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Belcarra, British Columbia

Last modified: 2005-12-17 by phil nelson
Keywords: belcarra | british columbia | tsleil-waututh | evergreen tree |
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[flag of Belcarra]
image contributed by Dean McGee, 15 November 2005
Source: Village of Belcarra (in PDF)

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The Village of Belcarra lies North of Burrard Inlet and East of Indian Arm, around an hour from Downtown Vancouver, and borders Port Moody and Anmore. It was only founded as a Village in 1979 and the population is around 700. Youngsters go to Elementary School in Anmore, Middle School in Port Moody, and Secondary in Coquitlam. It is one of the last of the GVRD municipalities to adopt a Coat of Arms. The arms (and flag) were granted on 8 November 2005. The flag is a Banner of the Arms which show an evergreen tree (no species given, just a "Conifer Eradicated Vert"), and a native Wolf character, separated by a wedge coloured "barry wavy Azure and Argent". This is the Village's description of the arms from their PDF presentation:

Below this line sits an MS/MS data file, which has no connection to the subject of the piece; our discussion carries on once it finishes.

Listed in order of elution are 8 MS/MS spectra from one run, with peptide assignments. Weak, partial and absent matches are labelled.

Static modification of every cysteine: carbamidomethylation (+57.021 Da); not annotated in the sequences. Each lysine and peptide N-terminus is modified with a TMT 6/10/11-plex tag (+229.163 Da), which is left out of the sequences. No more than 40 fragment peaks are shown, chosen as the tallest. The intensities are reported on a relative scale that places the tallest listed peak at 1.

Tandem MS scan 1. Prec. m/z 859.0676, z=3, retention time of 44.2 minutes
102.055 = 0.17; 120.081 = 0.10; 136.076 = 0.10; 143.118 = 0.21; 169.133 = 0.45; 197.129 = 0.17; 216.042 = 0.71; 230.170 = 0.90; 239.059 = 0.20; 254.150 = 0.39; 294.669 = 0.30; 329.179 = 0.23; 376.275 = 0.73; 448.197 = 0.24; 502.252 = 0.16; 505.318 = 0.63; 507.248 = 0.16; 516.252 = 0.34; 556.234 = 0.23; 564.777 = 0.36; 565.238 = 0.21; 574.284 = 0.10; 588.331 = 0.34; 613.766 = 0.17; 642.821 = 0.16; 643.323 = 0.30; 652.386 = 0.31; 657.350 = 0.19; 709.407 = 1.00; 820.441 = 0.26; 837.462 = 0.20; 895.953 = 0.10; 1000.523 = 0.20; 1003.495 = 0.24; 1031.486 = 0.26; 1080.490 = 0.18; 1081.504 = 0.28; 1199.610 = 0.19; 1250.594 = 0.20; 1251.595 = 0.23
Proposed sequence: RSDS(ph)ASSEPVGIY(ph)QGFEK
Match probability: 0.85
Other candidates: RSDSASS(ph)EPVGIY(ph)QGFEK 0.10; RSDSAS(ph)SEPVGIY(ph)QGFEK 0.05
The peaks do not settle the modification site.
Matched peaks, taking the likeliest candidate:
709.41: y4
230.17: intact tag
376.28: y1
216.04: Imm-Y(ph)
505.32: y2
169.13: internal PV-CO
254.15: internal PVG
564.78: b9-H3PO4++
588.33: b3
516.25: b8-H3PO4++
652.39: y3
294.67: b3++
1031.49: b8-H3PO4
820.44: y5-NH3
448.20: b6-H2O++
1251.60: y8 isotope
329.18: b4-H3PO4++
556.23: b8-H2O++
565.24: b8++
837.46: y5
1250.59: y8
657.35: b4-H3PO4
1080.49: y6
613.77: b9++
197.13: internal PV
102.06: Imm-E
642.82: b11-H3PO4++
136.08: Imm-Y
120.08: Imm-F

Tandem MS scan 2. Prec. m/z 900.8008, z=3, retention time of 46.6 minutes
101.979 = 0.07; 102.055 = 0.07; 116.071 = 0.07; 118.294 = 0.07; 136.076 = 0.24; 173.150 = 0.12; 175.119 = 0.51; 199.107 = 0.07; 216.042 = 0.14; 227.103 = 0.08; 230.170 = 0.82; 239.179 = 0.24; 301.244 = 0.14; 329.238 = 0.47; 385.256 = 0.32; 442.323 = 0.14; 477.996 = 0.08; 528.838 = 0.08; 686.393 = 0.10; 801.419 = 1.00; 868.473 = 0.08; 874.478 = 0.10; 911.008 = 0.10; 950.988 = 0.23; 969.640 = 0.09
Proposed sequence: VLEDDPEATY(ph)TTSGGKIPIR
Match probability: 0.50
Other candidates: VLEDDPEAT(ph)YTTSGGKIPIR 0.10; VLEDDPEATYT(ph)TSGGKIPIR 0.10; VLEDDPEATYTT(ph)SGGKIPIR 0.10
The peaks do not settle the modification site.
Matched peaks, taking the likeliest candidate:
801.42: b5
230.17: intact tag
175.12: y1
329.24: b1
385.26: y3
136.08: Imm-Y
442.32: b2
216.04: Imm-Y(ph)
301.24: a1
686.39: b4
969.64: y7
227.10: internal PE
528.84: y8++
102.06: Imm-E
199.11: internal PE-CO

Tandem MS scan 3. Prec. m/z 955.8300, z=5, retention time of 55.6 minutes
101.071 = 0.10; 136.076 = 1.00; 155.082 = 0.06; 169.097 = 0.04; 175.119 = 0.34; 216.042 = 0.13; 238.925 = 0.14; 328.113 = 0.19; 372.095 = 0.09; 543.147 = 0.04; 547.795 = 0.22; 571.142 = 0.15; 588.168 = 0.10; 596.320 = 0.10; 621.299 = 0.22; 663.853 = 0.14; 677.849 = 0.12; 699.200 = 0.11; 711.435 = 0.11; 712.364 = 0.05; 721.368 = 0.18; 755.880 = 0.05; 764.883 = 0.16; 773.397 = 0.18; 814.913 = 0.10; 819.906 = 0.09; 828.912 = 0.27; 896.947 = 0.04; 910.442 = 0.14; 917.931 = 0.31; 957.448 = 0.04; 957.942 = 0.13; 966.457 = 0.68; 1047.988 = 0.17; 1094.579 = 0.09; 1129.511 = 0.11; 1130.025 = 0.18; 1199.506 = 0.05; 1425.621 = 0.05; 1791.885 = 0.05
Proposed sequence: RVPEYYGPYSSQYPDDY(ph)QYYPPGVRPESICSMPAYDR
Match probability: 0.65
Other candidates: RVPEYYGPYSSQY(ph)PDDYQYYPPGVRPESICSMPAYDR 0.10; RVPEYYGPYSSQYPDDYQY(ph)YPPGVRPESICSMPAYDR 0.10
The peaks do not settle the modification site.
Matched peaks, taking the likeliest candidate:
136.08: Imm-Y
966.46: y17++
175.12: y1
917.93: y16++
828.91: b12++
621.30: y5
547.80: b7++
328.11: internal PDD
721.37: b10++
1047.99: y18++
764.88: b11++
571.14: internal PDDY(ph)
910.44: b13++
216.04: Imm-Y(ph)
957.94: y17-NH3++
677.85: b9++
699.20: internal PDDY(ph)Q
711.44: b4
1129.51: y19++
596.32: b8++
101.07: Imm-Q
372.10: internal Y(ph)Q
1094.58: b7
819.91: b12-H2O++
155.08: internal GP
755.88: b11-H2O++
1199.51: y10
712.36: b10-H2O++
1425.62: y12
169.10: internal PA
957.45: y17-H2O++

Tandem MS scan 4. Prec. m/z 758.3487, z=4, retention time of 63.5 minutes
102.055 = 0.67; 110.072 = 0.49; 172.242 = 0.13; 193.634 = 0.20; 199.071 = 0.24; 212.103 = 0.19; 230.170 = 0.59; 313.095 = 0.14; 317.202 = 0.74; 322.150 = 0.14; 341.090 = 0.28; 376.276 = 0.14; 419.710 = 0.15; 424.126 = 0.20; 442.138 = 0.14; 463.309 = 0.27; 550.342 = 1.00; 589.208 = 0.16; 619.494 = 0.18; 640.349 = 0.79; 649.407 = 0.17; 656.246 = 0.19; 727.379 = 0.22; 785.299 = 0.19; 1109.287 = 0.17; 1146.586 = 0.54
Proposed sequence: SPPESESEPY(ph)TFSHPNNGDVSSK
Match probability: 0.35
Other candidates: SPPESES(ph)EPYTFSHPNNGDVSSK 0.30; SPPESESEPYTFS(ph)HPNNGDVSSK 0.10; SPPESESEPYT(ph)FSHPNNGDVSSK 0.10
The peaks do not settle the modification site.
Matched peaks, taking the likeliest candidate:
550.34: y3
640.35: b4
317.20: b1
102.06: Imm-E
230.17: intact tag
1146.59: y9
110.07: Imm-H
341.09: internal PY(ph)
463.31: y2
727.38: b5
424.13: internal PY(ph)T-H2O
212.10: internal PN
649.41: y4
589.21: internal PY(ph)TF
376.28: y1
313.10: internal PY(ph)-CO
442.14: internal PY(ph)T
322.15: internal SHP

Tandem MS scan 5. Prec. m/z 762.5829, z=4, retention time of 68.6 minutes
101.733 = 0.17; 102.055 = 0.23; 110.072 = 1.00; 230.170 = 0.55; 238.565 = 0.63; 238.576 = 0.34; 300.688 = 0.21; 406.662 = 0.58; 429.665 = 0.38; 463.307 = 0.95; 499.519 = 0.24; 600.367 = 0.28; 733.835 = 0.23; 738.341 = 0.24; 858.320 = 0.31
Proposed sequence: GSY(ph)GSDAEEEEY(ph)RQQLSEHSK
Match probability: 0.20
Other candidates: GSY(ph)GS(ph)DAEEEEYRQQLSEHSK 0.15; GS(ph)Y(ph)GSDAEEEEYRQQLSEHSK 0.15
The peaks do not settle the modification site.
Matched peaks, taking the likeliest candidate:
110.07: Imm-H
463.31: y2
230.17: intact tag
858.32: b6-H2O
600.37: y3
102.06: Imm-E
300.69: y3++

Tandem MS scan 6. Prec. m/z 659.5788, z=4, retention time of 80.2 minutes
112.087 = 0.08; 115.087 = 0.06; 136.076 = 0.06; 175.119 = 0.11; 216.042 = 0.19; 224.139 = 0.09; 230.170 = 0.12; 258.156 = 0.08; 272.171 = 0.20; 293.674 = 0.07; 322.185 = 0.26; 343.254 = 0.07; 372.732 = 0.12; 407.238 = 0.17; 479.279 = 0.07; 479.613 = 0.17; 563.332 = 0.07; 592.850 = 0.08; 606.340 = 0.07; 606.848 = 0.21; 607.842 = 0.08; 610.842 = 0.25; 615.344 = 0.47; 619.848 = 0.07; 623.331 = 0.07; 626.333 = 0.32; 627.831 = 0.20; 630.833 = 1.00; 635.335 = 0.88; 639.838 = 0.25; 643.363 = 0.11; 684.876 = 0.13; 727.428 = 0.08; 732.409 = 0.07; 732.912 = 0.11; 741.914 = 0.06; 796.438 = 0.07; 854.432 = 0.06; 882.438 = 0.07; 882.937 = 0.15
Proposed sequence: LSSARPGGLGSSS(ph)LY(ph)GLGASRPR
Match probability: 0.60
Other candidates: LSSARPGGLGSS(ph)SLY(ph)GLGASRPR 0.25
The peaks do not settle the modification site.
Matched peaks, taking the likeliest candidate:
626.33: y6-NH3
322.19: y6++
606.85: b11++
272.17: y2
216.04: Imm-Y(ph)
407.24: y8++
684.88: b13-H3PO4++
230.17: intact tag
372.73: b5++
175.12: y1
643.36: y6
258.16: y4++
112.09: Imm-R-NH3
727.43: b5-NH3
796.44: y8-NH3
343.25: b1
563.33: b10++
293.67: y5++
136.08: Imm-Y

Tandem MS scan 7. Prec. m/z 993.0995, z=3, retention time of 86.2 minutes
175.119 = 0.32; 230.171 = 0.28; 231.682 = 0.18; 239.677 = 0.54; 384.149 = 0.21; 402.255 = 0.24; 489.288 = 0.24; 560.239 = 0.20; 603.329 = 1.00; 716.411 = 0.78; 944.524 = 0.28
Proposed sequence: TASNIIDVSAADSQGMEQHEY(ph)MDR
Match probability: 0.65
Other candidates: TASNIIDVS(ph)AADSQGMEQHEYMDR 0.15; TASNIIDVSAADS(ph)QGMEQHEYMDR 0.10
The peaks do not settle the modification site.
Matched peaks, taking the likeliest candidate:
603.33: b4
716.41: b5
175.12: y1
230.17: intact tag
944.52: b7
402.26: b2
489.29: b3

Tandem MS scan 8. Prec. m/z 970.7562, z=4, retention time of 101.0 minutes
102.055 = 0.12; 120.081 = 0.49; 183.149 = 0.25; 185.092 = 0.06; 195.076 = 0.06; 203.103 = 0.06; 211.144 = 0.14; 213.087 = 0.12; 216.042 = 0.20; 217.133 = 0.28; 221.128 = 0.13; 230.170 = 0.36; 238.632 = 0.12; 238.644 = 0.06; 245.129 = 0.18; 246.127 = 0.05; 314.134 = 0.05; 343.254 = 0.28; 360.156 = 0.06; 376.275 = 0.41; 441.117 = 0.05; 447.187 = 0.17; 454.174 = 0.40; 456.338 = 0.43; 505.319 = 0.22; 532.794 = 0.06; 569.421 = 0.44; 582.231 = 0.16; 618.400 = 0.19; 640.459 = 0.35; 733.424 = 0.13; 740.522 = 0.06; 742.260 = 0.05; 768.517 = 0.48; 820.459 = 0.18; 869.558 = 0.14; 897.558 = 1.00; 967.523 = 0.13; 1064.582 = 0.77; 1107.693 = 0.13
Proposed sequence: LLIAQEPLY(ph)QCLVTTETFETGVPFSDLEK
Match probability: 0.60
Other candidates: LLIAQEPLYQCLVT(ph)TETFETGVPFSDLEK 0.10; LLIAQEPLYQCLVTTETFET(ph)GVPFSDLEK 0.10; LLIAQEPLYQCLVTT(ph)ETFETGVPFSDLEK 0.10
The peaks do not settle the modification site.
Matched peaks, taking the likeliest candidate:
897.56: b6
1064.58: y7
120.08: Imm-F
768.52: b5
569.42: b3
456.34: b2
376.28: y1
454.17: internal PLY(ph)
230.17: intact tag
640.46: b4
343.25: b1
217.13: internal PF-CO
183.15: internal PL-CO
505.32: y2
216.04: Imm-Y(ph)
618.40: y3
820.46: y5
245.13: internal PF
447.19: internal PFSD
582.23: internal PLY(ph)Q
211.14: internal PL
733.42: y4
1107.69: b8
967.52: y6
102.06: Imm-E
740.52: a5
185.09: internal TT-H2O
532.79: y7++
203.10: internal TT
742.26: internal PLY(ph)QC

Belcarra was one of only a handful of municipalities in the Lower Mainland who did not have a Coat of Arms. Council felt that this project would be a special way to mark the Village’s 25th year of incorporation in 2004, when a “draft sketch” was presented to the community. “The Village is very proud of our heritage and our new Coat of Arms is a symbolic reflection of our history”, Mayor Ralph Drew said. “The community design incorporates Belcarra’s First Nation’s and Irish history, and we certainly have that with the traditional Tsleil-Waututh wolf symbol and the green shamrocks in the crown.” The Mayor went on to explain some of the symbolism — “the Coat of Arms has elements representative of forest, sea, mountains and wildlife. The Eagle perched on a crown surrounded with shamrocks adorns the new symbol.” The motto “Between Forest and Sea” refers to the geography of Belcarra. Robert Watt, Chief Herald of Canada, said: “It has been delightful working with Belcarra on this project. I’m always excited to see others take an interest in heraldry and in their communities.”

Dean McGee, 15 November 2005